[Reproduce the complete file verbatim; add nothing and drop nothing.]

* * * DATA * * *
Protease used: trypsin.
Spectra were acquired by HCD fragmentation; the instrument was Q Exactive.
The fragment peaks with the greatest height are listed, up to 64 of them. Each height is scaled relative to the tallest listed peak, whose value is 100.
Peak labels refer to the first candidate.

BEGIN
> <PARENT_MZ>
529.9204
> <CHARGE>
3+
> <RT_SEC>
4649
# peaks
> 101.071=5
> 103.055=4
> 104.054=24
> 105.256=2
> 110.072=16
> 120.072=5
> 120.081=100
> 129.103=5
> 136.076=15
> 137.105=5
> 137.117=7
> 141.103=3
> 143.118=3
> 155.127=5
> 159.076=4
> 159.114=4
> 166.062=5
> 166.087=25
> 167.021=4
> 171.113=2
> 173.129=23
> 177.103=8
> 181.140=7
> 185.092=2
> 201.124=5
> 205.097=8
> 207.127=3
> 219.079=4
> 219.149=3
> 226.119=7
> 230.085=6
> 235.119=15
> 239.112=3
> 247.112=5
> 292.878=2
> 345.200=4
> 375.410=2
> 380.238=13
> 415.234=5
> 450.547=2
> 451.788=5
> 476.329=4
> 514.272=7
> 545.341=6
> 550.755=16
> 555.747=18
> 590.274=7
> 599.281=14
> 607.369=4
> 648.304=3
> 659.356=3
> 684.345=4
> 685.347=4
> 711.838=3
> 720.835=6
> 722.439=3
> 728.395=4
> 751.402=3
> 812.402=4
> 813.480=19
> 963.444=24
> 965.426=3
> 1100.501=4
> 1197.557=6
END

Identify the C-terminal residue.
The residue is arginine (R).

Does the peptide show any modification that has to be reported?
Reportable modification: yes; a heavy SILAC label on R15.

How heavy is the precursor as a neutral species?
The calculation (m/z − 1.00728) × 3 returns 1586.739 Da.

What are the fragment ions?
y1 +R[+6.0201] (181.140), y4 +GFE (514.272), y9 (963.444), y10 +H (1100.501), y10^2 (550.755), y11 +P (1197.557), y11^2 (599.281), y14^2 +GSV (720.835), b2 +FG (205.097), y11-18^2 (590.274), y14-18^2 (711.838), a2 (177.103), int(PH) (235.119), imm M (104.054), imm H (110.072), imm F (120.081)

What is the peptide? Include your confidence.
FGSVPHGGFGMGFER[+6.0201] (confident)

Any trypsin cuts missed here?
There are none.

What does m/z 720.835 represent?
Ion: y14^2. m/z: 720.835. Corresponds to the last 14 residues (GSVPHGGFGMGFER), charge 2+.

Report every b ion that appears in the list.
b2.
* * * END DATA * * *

Protease used: trypsin.
Spectra were acquired by HCD fragmentation; the instrument was Q Exactive.
The fragment peaks with the greatest height are listed, up to 64 of them. Each height is scaled relative to the tallest listed peak, whose value is 100.
Peak labels refer to the first candidate.

BEGIN
> <PARENT_MZ>
529.9204
> <CHARGE>
3+
> <RT_SEC>
4649
# peaks
> 101.071=5
> 103.055=4
> 104.054=24
> 105.256=2
> 110.072=16
> 120.072=5
> 120.081=100
> 129.103=5
> 136.076=15
> 137.105=5
> 137.117=7
> 141.103=3
> 143.118=3
> 155.127=5
> 159.076=4
> 159.114=4
> 166.062=5
> 166.087=25
> 167.021=4
> 171.113=2
> 173.129=23
> 177.103=8
> 181.140=7
> 185.092=2
> 201.124=5
> 205.097=8
> 207.127=3
> 219.079=4
> 219.149=3
> 226.119=7
> 230.085=6
> 235.119=15
> 239.112=3
> 247.112=5
> 292.878=2
> 345.200=4
> 375.410=2
> 380.238=13
> 415.234=5
> 450.547=2
> 451.788=5
> 476.329=4
> 514.272=7
> 545.341=6
> 550.755=16
> 555.747=18
> 590.274=7
> 599.281=14
> 607.369=4
> 648.304=3
> 659.356=3
> 684.345=4
> 685.347=4
> 711.838=3
> 720.835=6
> 722.439=3
> 728.395=4
> 751.402=3
> 812.402=4
> 813.480=19
> 963.444=24
> 965.426=3
> 1100.501=4
> 1197.557=6
END

Identify the C-terminal residue.
The residue is arginine (R).

Does the peptide show any modification that has to be reported?
Reportable modification: yes; a heavy SILAC label on R15.

How heavy is the precursor as a neutral species?
The calculation (m/z − 1.00728) × 3 returns 1586.739 Da.

What are the fragment ions?
y1 +R[+6.0201] (181.140), y4 +GFE (514.272), y9 (963.444), y10 +H (1100.501), y10^2 (550.755), y11 +P (1197.557), y11^2 (599.281), y14^2 +GSV (720.835), b2 +FG (205.097), y11-18^2 (590.274), y14-18^2 (711.838), a2 (177.103), int(PH) (235.119), imm M (104.054), imm H (110.072), imm F (120.081)

What is the peptide? Include your confidence.
FGSVPHGGFGMGFER[+6.0201] (confident)

Any trypsin cuts missed here?
There are none.

What does m/z 720.835 represent?
Ion: y14^2. m/z: 720.835. Corresponds to the last 14 residues (GSVPHGGFGMGFER), charge 2+.

Report every b ion that appears in the list.
b2.